Belgrade, fountain, history, Paša, postaday, SeptemberMusings, travel photos, travelphotos, travels, traveltales
While writing about our walking tour of the Belgrade Fortress, I had mentioned the Roman Well, the Victor, the Military Bunker, the Lapidarium, and even the winery. But I had inadvertently left out an important one, the Mehmed Paša Sokolović’s Fountain.
It’s a mystery to me how that happened since this particular Paša is someone I am familiar with from the historical novel The Bridge on the Drina by Bridge by Ivo Andrić that I read a couple of months back. In fact I was quite excited when I realized this Paša was the same as the one from the book.
Mehmed Paša was an Ottoman statesman and was the Grand Vizier of the Ottoman Empire for almost fifteen years under three different Sultans. What is interesting is that he was born in Herzegovina (which was under the Ottomans at the time) into an Orthodox Christian Serbian family but ended up becoming a Grand Vizier in a Moslem empire.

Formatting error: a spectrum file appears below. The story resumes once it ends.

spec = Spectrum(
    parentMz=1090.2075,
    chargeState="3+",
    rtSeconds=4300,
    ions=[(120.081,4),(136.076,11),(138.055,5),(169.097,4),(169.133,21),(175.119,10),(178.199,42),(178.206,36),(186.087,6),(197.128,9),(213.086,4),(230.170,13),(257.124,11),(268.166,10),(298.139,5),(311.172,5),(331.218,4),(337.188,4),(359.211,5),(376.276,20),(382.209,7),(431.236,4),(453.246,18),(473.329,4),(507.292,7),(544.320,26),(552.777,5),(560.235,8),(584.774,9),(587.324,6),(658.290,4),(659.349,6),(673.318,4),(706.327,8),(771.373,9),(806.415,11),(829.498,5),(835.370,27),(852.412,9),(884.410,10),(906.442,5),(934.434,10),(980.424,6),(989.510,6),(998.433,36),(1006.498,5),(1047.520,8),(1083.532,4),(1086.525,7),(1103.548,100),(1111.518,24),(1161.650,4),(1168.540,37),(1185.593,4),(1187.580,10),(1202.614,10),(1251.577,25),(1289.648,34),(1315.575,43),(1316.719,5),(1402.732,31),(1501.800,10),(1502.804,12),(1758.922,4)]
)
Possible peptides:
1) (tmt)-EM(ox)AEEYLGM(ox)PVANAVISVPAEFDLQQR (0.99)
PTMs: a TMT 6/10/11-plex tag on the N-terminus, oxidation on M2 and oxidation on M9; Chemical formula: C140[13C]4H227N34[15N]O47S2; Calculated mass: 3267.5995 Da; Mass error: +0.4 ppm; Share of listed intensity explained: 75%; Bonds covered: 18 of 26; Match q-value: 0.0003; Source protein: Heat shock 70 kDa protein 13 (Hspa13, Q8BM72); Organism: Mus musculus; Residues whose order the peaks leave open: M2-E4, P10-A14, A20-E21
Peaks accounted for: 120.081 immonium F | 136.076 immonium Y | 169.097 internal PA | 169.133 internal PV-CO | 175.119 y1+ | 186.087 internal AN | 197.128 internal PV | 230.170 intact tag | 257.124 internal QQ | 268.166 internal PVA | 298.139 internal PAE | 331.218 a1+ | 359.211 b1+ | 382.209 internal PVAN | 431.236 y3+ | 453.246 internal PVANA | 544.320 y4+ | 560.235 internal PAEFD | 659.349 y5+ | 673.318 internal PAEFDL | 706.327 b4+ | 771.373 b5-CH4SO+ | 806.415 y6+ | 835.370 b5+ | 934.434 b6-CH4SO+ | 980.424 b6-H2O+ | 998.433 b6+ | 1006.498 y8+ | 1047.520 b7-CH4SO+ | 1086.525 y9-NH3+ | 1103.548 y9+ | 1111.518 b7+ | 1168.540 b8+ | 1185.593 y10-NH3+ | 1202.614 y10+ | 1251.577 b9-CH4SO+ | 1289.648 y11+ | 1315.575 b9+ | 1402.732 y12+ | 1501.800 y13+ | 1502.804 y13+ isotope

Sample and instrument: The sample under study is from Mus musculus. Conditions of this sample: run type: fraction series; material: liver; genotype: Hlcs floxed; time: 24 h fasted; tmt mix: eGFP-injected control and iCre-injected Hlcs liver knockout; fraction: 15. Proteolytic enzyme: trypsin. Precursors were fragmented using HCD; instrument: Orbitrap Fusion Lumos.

Apparently those days, the Ottomans abducted and forcibly recruited Christian boys from the territories they controlled to serve in an elite unit of the army. Mehmed Paša was one such boy who was forced to leave his home and family to faraway lands, never to return. What’s amazing is that he rose through the ranks to become the Grand Vizier.
Though Mehmed Pasa had left his home as a young boy, he never forgot his homeland. He left numerous architecturally well known buildings throughout Ottoman territories, the beautiful eleven arched bridge on the river Drina in present day Bosnia called the Mehmed Paša Sokolović Bridge of Višegrad being one of them.
The Paša’s only surviving endowment in Belgrade though is the Mehmed Paša Sokolović’s Fountain. This drinking fountain is located at the remains of the inner rampart of the Belgrade fortress, opposite to the Clock Gate and was part of our walking tour of the fortress area.
© Shail Mohan 2022
History can be so fascinating.
Ken Powell said:
Wow – I’ve learned a lot from this post!
Going to new places and learning about their history teaches us a lot.